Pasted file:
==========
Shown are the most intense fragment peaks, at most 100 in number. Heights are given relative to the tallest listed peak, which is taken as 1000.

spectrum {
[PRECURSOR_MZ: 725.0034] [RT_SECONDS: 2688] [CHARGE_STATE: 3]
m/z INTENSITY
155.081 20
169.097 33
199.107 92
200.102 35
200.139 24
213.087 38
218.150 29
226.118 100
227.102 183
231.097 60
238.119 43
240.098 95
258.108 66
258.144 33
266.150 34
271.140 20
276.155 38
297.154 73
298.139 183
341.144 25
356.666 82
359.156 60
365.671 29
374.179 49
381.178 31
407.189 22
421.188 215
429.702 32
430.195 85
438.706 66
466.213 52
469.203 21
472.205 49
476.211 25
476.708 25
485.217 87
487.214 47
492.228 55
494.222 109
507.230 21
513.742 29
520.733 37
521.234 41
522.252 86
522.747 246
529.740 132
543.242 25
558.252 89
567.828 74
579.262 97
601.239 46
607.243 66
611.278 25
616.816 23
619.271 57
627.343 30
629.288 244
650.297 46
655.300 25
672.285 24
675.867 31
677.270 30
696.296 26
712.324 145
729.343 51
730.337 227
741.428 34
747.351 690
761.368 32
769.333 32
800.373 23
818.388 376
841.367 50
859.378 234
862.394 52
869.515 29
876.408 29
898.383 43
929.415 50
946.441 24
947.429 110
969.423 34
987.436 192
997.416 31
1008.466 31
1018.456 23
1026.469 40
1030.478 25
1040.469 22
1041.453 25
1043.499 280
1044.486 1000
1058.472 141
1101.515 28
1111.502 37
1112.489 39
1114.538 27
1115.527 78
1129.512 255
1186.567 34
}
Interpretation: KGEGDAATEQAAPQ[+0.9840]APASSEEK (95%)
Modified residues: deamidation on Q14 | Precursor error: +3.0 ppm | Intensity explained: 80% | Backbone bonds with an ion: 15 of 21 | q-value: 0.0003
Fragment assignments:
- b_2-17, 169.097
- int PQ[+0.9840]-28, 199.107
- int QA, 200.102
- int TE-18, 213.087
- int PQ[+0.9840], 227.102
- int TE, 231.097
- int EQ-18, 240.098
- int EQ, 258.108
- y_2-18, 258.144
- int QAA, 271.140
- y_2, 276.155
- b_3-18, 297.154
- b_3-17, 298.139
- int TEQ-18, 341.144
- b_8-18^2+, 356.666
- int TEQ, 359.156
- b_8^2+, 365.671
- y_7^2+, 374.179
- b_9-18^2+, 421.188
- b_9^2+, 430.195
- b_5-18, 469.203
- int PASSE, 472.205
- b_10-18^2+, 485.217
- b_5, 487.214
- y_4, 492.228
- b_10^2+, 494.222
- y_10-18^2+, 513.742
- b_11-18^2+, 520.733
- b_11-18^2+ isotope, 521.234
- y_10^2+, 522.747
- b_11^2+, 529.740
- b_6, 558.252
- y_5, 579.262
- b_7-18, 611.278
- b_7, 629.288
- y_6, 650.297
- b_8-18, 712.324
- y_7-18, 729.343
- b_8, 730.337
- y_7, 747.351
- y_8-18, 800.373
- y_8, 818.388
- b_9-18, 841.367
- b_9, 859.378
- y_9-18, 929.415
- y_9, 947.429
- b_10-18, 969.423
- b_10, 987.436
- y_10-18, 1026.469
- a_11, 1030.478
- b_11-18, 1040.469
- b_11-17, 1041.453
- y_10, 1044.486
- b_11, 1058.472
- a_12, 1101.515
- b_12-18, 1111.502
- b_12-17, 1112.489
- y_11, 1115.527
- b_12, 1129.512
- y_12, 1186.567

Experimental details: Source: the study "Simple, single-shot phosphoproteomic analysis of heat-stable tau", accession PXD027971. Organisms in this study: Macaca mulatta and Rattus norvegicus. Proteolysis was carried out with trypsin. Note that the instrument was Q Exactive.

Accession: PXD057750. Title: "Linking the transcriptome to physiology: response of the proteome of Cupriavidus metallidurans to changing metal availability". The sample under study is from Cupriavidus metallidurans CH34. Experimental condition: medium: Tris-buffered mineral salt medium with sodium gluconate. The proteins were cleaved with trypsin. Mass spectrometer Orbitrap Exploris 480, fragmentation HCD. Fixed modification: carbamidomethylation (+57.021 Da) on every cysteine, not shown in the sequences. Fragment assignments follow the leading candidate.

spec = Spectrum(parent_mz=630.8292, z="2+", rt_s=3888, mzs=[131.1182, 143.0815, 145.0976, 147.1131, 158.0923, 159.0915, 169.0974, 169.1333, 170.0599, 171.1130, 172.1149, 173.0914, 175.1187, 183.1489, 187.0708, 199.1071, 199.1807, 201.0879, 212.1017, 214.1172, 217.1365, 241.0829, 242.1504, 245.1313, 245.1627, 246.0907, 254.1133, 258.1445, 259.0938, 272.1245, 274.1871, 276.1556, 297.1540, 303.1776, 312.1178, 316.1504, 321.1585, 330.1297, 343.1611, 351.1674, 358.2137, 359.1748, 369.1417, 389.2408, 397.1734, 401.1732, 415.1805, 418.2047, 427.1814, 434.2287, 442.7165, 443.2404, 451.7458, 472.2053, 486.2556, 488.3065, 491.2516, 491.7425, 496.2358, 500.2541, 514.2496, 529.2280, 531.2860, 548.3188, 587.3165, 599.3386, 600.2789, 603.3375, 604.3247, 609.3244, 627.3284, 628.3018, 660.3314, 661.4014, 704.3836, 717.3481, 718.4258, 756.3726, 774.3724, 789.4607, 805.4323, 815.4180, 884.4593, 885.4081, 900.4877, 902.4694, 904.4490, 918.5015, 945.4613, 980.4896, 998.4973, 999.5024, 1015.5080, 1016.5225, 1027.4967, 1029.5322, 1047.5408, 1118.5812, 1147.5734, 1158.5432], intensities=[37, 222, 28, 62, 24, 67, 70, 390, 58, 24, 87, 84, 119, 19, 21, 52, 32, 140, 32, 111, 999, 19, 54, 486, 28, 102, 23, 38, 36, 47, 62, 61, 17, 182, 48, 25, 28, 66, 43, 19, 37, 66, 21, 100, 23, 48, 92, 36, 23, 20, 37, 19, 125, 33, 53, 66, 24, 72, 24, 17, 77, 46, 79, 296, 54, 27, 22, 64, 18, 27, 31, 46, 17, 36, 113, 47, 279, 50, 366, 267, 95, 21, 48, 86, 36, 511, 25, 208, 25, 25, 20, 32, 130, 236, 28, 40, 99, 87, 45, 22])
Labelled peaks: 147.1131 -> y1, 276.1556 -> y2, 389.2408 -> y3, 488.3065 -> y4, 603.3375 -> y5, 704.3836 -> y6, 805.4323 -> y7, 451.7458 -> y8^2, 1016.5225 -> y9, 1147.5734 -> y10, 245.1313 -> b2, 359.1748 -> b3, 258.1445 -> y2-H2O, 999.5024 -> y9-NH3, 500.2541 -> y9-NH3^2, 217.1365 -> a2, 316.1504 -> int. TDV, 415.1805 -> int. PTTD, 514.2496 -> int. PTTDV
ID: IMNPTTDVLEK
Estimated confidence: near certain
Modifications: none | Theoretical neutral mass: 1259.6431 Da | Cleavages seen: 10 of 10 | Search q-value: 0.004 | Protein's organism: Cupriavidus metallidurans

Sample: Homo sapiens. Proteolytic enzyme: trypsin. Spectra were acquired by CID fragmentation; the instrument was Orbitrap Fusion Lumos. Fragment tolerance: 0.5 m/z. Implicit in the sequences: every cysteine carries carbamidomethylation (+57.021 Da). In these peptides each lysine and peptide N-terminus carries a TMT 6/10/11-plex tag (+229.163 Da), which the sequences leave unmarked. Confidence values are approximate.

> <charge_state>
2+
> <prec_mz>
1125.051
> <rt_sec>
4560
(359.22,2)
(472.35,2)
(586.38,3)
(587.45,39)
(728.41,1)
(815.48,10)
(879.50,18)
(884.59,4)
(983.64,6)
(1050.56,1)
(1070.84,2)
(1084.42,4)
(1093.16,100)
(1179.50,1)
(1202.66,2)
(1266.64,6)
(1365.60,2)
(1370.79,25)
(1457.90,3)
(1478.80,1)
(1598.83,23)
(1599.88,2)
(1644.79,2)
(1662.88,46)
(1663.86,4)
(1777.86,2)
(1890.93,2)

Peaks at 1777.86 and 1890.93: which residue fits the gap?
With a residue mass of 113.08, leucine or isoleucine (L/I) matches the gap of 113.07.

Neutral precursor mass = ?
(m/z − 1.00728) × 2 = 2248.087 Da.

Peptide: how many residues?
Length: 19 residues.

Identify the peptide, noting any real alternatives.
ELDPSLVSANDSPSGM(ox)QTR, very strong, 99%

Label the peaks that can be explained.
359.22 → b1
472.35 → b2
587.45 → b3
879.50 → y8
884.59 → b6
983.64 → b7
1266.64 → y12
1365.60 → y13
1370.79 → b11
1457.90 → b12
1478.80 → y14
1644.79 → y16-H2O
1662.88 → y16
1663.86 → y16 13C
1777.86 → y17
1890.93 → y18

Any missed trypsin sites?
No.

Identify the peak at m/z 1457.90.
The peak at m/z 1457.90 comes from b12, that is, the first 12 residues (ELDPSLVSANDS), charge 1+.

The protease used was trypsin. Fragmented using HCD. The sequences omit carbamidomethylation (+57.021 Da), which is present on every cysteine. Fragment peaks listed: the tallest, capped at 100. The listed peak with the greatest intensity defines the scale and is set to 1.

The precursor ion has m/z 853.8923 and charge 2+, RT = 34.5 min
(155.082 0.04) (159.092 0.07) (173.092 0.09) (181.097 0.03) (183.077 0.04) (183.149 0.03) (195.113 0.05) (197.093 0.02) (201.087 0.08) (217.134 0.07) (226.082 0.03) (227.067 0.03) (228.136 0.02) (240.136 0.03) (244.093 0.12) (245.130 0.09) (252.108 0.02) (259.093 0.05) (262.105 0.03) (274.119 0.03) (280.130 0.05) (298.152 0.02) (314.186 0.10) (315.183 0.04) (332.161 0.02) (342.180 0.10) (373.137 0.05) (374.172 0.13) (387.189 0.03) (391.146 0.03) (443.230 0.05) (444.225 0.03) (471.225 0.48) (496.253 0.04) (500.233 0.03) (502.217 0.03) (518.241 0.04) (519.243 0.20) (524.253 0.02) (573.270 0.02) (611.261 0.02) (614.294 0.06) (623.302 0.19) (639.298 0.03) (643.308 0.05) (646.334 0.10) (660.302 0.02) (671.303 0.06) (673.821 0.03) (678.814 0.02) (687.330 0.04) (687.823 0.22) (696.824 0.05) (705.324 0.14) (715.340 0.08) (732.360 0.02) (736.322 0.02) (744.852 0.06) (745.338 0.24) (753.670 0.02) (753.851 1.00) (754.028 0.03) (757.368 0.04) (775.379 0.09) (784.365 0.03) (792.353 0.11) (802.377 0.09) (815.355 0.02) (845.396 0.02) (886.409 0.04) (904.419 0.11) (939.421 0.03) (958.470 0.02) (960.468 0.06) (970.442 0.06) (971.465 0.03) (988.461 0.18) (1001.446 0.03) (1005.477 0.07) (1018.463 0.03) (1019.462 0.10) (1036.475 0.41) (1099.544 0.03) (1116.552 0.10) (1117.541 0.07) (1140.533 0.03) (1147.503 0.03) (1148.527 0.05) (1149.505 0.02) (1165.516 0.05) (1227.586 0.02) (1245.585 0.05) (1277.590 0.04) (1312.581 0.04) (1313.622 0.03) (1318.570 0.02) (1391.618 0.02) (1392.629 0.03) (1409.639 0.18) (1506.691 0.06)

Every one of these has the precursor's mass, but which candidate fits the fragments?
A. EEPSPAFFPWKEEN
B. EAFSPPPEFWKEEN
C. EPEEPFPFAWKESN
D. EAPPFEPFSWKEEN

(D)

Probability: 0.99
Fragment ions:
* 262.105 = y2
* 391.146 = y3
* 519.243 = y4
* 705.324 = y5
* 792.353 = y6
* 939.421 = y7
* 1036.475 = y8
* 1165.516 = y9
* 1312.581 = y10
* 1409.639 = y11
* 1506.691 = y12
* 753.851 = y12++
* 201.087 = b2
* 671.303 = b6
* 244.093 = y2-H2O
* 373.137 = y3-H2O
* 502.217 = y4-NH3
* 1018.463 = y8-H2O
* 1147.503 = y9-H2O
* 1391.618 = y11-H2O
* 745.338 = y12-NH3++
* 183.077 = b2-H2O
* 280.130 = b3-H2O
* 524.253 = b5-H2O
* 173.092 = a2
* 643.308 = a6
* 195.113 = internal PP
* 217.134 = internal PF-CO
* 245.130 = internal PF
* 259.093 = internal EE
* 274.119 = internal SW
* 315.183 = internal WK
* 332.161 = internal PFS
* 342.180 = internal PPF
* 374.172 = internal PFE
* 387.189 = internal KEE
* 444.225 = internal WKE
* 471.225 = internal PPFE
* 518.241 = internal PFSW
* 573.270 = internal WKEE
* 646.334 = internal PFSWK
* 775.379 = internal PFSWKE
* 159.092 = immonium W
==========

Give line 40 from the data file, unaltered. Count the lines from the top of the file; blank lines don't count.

485.217 87